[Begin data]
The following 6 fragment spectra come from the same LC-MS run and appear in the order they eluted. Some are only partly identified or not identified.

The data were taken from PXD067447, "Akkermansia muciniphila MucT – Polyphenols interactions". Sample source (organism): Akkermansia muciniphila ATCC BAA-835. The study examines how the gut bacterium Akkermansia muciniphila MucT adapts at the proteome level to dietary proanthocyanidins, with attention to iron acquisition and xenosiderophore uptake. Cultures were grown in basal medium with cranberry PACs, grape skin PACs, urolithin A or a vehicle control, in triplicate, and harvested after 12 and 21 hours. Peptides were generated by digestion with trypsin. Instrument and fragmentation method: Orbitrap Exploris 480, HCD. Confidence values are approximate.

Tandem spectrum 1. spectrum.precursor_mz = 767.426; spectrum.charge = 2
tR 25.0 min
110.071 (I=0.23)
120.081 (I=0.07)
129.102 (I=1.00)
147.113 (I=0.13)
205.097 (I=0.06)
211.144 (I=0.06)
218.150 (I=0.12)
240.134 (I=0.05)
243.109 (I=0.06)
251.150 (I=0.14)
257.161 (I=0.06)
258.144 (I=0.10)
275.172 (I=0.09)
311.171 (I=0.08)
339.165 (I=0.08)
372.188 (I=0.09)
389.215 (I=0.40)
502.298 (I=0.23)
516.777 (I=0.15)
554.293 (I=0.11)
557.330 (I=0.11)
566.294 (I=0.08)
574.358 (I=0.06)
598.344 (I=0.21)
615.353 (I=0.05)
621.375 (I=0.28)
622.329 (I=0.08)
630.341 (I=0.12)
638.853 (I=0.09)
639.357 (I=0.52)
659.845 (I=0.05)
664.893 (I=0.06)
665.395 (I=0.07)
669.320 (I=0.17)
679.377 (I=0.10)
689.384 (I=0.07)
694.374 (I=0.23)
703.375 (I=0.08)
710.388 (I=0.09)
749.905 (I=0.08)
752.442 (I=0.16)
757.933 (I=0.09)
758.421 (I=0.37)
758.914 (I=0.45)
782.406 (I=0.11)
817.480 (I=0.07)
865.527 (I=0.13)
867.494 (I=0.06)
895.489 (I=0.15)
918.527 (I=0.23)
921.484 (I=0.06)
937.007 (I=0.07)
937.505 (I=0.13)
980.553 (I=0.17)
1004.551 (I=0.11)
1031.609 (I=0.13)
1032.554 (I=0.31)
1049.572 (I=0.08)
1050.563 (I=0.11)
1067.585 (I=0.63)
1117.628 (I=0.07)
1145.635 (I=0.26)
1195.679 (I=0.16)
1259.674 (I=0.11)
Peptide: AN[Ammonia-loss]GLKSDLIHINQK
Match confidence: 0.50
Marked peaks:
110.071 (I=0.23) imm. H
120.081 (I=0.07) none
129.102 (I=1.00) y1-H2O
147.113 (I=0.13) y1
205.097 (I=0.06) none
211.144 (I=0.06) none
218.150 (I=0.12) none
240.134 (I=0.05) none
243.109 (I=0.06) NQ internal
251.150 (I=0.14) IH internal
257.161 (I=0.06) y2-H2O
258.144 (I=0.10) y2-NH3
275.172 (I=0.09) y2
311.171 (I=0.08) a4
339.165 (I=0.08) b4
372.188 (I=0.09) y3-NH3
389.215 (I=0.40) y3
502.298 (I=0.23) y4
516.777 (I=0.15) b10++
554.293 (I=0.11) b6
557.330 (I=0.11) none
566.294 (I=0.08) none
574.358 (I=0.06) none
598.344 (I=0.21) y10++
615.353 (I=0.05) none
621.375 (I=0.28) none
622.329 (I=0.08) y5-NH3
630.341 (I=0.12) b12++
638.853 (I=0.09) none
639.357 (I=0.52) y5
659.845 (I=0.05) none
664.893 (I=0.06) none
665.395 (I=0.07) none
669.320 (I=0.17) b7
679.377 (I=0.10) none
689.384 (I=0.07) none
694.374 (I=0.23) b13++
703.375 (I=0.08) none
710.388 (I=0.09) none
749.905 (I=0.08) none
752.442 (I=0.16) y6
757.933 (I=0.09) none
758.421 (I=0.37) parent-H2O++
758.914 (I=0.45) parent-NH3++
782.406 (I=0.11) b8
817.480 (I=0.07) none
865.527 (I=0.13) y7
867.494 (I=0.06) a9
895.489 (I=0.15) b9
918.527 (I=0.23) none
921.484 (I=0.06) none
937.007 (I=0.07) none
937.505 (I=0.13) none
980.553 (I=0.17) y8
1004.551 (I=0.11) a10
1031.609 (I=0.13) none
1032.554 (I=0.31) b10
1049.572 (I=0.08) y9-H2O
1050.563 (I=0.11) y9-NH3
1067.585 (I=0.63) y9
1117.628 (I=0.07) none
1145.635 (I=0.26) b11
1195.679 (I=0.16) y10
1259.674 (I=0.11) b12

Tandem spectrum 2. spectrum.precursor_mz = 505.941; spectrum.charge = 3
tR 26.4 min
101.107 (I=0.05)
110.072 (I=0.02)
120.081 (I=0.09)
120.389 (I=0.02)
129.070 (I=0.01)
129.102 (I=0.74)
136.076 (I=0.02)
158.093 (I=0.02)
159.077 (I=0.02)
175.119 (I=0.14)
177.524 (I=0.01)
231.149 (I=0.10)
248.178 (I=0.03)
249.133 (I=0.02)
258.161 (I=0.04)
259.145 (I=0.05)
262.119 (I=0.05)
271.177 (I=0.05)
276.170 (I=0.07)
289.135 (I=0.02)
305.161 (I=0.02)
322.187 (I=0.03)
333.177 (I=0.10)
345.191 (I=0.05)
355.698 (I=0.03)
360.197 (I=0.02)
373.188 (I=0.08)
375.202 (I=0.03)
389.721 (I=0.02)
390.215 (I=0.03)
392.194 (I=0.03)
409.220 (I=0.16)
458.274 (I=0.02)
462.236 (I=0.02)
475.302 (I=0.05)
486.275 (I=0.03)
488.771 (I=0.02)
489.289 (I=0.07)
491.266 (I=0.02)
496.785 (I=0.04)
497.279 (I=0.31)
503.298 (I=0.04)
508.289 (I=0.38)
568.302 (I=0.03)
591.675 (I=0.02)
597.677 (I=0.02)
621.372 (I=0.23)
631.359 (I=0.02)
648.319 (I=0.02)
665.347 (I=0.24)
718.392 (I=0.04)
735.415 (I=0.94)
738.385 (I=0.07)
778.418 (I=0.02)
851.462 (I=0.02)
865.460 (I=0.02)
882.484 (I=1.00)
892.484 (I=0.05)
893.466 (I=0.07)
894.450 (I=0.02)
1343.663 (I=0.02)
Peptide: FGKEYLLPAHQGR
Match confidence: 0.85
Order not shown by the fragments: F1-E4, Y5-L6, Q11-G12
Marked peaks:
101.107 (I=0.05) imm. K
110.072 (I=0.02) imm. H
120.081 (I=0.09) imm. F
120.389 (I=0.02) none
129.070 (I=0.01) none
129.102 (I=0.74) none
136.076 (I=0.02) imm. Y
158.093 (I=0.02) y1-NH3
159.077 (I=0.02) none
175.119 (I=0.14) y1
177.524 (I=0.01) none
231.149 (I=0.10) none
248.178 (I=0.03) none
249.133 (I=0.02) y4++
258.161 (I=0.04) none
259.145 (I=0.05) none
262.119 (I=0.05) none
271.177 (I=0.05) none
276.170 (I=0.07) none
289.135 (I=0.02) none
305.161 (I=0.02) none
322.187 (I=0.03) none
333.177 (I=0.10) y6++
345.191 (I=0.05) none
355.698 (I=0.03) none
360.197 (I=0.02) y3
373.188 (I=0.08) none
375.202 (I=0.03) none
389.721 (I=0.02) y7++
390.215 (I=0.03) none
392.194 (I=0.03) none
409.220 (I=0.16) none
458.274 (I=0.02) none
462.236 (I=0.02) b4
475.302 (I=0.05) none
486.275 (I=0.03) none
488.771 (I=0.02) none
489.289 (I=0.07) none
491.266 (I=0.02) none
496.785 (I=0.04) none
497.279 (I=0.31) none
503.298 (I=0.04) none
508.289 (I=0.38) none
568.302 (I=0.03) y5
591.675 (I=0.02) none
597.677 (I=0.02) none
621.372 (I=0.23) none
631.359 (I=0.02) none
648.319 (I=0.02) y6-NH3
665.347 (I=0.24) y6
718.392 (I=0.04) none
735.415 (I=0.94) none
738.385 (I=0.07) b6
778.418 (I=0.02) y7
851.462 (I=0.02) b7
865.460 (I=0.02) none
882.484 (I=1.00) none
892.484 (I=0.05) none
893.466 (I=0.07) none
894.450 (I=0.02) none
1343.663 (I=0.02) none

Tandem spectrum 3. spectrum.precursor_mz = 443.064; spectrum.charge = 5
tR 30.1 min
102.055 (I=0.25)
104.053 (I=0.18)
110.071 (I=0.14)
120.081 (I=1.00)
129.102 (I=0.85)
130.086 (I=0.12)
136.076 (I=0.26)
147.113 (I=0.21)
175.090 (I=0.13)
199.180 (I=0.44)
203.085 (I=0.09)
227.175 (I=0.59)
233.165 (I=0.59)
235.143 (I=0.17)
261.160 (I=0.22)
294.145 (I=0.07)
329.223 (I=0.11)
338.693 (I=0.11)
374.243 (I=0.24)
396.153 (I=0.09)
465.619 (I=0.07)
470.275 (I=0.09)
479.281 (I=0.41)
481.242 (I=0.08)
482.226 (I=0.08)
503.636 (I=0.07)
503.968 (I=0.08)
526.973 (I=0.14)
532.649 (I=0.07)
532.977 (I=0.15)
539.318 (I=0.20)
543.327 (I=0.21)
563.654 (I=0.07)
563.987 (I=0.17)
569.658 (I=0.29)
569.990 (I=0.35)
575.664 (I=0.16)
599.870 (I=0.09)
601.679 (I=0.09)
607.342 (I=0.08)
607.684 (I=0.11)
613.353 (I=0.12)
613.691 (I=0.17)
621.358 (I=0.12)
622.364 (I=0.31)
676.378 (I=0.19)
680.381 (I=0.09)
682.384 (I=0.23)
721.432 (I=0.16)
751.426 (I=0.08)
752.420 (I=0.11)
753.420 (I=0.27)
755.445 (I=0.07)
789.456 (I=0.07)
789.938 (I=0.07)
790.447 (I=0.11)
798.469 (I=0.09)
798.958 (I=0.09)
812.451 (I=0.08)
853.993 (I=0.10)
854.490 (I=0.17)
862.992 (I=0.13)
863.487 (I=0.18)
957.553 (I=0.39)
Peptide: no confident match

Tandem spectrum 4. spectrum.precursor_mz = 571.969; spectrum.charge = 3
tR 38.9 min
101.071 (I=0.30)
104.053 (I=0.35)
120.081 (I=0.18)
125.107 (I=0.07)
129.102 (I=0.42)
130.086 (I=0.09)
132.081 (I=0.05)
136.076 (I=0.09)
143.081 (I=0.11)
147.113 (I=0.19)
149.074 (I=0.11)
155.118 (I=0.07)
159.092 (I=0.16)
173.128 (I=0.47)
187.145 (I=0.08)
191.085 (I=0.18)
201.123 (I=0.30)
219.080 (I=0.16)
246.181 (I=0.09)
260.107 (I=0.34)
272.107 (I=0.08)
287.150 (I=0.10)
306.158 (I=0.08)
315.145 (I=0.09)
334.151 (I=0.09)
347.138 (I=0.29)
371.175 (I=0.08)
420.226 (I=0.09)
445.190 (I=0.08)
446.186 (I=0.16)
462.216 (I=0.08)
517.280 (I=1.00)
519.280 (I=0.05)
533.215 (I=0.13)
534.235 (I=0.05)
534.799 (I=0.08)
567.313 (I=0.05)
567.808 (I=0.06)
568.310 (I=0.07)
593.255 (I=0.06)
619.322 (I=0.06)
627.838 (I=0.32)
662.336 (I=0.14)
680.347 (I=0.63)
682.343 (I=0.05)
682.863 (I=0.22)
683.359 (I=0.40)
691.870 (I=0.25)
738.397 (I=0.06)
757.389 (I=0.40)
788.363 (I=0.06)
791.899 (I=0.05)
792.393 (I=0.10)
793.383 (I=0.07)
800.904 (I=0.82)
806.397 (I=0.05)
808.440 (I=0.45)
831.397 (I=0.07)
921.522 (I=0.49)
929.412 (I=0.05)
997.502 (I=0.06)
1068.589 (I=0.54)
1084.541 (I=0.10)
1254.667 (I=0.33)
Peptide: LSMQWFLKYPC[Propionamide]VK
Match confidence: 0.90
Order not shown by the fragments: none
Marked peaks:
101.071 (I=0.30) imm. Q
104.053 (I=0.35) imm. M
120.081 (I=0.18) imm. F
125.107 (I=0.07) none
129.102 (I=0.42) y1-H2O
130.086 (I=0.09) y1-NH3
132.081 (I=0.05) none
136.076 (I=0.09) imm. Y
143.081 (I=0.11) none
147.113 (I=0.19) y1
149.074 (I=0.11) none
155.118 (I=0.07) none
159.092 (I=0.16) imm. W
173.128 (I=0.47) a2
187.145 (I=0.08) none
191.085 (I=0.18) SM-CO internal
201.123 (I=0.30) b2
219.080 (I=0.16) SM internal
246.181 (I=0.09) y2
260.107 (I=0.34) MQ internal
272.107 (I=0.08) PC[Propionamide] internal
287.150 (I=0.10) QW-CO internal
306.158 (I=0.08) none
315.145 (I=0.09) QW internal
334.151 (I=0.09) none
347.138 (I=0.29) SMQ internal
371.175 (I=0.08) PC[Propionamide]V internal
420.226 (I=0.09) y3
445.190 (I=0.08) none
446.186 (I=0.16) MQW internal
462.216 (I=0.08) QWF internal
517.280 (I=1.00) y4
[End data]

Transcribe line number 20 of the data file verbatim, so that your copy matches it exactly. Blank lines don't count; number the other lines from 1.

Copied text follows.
372.188 (I=0.09)